Tag Archives: cant

Cassidese Glossary – Moniker

For some time now, some of my on-line friends have advised me to provide a version of CassidySlangScam without the invective aimed at Cassidy and his supporters. In response to that advice, I am working on providing a glossary of the terms in Cassidy’s ludicrous book How The Irish Invented Slang with a short, simple and business-like explanation of why Cassidy’s version is wrong. 

Daniel Cassidy, in his book How The Irish Invented Slang, claims that the term moniker for a name or by-name comes from the Irish travellers’ Shelta language, a kind of backslang based on Irish or Gaelic.

This is possible, certainly, and there is no doubt that a version of this word was found in Shelta in the form munik. This may be a disguised version of the Irish word ainm (pronounced annim) but this is not certain. Some have suggested that moniker was borrowed into Shelta from unrelated kinds of slang like the English cant. An article by William Sayers called Moniker: Etymology and Lexicographical History discusses this in depth.

Whether this is true or untrue, the claim that moniker derives from Irish ainm through Shelta was in the public domain decades before Cassidy came along and therefore has no relevance at all to his thesis.

Cassidese Glossary – Mawley

For some time now, some of my on-line friends have advised me to provide a version of CassidySlangScam without the invective aimed at Cassidy and his supporters. In response to that advice, I am working on providing a glossary of the terms in Cassidy’s ludicrous book How The Irish Invented Slang with a short, simple and business-like explanation of why Cassidy’s version is wrong.

Cassidy rightly says that this is probably a word of traveller origin. It derives from a word in the Gammon or Shelta language, a kind of disguised backslang based on Irish or Scottish Gaelic used by Irish and Scottish travellers. This is accepted by linguists and did not originate with Cassidy.

Mawley means a hand, and is regarded as a transposed (and de-lenited) version of lámh, which means hand in Irish. Cassidy states that this is really from maille, which he claims means tool in Irish. This is nonsense. There is no such word as maille meaning tool and Cassidy gives no evidence and no source for his claim.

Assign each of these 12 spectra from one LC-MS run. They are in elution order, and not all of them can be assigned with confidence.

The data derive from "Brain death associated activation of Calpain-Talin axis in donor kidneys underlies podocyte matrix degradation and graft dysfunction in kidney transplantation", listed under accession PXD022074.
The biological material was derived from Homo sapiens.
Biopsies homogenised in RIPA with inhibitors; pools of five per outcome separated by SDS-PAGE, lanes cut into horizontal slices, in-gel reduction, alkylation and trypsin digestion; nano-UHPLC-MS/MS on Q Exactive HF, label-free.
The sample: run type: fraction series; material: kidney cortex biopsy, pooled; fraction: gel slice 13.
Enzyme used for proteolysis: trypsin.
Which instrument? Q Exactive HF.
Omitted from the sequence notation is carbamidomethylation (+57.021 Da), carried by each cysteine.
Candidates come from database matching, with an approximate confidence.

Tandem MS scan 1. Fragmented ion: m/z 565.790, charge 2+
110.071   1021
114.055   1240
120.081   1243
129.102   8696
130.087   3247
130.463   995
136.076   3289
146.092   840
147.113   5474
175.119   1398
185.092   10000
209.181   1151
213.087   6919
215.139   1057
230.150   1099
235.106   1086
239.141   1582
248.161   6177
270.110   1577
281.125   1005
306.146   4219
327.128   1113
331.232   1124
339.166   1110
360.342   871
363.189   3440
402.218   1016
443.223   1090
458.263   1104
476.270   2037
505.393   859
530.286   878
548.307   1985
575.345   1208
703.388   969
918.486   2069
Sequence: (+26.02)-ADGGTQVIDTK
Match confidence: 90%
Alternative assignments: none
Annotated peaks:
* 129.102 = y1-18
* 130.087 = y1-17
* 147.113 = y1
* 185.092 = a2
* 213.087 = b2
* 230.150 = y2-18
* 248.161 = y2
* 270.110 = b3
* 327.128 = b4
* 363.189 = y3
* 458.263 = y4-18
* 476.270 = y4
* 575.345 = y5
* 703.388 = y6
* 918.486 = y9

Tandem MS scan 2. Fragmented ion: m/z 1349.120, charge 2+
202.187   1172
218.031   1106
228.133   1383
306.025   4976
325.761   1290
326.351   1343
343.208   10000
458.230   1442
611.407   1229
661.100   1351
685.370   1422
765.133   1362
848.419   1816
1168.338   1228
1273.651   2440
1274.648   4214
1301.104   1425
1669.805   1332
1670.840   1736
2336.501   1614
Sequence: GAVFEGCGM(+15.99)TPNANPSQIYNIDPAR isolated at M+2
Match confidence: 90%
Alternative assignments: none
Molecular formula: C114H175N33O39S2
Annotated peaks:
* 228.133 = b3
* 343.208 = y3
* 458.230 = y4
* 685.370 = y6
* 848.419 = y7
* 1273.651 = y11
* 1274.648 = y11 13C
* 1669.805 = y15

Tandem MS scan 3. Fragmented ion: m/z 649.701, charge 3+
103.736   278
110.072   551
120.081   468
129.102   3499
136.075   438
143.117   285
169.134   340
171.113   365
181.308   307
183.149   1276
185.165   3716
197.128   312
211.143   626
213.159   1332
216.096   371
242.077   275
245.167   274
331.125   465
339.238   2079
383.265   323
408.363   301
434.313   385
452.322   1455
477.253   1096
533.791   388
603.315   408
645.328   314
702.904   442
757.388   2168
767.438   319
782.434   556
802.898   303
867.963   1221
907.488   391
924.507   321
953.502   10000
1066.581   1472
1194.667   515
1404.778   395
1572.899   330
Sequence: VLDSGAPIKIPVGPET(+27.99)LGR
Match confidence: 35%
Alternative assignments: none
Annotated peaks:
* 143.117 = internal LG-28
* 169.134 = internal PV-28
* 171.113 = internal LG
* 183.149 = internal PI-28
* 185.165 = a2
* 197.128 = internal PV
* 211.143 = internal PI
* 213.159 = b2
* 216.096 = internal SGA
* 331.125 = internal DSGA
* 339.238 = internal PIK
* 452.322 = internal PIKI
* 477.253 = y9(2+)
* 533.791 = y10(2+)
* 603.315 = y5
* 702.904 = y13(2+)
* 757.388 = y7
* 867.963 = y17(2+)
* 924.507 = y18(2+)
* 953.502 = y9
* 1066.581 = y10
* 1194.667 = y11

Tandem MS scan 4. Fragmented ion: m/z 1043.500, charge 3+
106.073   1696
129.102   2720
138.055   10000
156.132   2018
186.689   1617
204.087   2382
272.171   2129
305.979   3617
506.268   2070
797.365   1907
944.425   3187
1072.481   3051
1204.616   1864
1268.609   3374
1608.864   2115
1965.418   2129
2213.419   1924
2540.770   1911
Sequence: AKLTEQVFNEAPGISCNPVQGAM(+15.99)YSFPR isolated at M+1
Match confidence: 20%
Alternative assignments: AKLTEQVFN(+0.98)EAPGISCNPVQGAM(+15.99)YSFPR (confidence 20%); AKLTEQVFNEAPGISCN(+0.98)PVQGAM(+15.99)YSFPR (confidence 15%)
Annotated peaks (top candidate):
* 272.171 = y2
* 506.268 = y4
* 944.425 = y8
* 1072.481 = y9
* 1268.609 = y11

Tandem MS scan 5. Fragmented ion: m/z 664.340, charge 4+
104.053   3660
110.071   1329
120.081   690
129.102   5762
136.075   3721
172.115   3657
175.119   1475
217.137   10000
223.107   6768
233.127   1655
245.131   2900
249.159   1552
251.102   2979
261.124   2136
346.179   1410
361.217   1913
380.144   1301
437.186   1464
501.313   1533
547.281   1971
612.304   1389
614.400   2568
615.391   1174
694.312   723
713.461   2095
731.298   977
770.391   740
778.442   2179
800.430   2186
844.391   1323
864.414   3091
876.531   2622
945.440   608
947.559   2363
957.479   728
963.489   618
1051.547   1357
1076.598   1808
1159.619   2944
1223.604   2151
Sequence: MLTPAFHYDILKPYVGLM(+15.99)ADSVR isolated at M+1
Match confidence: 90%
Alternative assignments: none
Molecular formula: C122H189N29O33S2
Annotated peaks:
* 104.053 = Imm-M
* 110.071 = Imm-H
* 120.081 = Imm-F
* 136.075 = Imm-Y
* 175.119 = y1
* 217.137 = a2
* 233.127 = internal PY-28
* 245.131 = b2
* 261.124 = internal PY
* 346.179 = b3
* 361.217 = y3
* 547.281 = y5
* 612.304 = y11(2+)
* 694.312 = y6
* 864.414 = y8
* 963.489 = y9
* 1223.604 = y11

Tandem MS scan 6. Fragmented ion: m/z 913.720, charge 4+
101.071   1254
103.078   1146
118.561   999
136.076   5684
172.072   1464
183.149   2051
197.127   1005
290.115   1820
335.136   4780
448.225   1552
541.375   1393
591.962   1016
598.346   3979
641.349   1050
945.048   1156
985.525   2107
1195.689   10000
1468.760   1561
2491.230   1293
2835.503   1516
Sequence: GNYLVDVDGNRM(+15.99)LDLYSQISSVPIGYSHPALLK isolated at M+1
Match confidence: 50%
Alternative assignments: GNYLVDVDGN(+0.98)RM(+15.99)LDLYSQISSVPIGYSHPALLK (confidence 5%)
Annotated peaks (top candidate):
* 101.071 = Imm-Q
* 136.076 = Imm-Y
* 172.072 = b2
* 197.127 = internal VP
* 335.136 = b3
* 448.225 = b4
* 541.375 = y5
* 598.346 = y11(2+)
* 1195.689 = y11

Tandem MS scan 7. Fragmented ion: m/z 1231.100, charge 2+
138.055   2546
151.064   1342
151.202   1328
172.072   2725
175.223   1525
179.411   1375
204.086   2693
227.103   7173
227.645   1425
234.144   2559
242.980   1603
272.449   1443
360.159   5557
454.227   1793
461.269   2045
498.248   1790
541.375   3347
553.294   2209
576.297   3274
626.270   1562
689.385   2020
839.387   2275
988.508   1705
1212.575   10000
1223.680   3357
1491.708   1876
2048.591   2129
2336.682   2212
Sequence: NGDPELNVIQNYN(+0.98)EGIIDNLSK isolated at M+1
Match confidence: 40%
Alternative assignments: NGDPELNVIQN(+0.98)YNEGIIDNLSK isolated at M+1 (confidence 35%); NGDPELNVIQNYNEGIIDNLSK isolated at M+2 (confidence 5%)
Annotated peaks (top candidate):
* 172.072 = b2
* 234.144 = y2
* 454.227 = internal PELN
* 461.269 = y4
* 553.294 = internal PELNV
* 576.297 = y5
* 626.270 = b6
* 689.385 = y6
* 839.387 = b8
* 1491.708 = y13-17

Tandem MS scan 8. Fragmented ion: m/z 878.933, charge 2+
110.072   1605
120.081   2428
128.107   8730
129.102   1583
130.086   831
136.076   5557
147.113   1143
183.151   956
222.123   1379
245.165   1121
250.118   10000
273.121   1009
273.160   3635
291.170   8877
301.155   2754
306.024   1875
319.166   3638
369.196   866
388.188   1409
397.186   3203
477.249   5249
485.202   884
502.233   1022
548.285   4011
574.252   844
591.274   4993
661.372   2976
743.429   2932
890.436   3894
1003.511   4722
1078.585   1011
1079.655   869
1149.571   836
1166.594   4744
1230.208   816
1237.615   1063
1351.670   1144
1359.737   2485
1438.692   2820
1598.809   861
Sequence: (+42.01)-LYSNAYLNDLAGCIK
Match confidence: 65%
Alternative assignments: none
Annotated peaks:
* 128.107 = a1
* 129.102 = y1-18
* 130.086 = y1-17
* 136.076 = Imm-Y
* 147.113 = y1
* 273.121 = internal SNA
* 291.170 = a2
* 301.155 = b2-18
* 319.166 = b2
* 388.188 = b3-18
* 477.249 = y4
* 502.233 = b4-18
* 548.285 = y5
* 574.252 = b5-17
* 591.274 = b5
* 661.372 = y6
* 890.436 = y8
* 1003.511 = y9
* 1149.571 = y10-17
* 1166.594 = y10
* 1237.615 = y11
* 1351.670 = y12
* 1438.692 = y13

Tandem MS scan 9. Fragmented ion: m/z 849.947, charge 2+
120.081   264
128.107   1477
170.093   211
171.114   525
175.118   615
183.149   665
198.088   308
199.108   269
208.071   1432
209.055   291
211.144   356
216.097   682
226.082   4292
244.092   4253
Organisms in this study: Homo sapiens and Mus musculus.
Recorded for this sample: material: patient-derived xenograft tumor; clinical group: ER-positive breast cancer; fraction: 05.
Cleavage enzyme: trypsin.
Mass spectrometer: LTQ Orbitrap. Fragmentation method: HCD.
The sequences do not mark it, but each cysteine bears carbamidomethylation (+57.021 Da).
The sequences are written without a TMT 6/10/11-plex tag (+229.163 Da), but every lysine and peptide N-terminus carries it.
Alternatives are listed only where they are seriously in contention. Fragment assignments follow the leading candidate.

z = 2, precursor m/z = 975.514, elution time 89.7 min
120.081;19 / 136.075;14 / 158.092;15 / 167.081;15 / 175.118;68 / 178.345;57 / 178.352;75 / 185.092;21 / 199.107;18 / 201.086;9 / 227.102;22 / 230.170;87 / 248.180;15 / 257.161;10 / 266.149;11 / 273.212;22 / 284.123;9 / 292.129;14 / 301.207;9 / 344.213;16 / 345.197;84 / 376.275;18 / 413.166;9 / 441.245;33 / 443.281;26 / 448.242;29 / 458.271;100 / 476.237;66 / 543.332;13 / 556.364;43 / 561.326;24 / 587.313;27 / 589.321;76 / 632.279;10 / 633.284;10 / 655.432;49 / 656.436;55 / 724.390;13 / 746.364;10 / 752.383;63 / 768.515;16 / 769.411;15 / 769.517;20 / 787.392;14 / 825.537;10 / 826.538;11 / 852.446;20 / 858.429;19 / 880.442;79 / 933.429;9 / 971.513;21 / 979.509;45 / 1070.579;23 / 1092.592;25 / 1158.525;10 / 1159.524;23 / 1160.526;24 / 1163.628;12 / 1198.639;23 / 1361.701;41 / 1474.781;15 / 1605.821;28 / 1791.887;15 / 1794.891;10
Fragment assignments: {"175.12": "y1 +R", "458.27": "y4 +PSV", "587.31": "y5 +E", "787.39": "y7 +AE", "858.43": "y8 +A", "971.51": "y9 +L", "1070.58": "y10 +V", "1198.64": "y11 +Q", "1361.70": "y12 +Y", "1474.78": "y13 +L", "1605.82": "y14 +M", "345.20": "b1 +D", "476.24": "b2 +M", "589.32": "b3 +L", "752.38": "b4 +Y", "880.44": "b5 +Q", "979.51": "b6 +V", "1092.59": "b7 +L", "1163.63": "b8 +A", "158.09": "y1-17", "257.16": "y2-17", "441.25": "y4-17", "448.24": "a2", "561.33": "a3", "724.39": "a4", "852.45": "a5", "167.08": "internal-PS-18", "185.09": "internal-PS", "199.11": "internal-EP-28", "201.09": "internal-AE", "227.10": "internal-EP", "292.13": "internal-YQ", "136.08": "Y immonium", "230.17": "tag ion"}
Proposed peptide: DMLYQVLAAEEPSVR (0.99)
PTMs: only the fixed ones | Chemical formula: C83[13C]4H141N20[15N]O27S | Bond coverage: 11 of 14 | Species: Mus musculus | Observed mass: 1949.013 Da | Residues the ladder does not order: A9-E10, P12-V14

Cassidese Glossary – Cuffin

For some time now, some of my on-line friends have advised me to provide a version of CassidySlangScam without the invective aimed at Cassidy and his supporters. In response to that advice, I am working on providing a glossary of the terms in Cassidy’s ludicrous book How The Irish Invented Slang with a short, simple and business-like explanation of why Cassidy’s version is wrong.

(Note: Again, this is not in alphabetical order but in this case, these two words, cove and cuffin, are placed together before crack and cracker in Cassidy’s book, so I have followed his order here.)

Cuffin is a cant expression similar to cove. It is believed to be derived from cove or related to it in some way. Cassidy suggests that this comes from caomhán, an obscure diminutive of caomh. Again, the pronunciation is wrong (keevawn) and there is no reason to suppose that there is any Irish connection. Also, cove and cuffin mean a fellow, a man, not a friend or pal or beloved person.

Cassidese Glossary – Cheese It

For some time now, some of my on-line friends have advised me to provide a version of CassidySlangScam without the invective aimed at Cassidy and his supporters. In response to that advice, I am working on providing a glossary of the terms in Cassidy’s ludicrous book How The Irish Invented Slang with a short, simple and business-like explanation of why Cassidy’s version is wrong.

Cheese it is an old flash (criminal slang) expression meaning to shut up or to stop what you’re doing. There is no clear derivation. The phrase is discussed in detail here: http://www.worldwidewords.org/qa/qa-che4.htm

Daniel Cassidy, in his work of false etymology, How The Irish Invented Slang, claims that it comes from the Irish téigh as, which he defines as follows:

Téigh as (pron. chéɣ’as), go away from; flee from; get out of, escape. Ná téigh as láthair, don’t absent yourself. Go out, extinguish, stifle (as sound); fig. shut up.”

In fact, téigh as means the following, according to Ó Dónaill’s dictionary, Foclóir Gaeilge-Béarla:

téigh as, v.i. 1. Go away from. 2. Go out of. 3. Go beyond. 4. Fail. 5. (Of light, etc.) Be extinguished. 6. Get out of.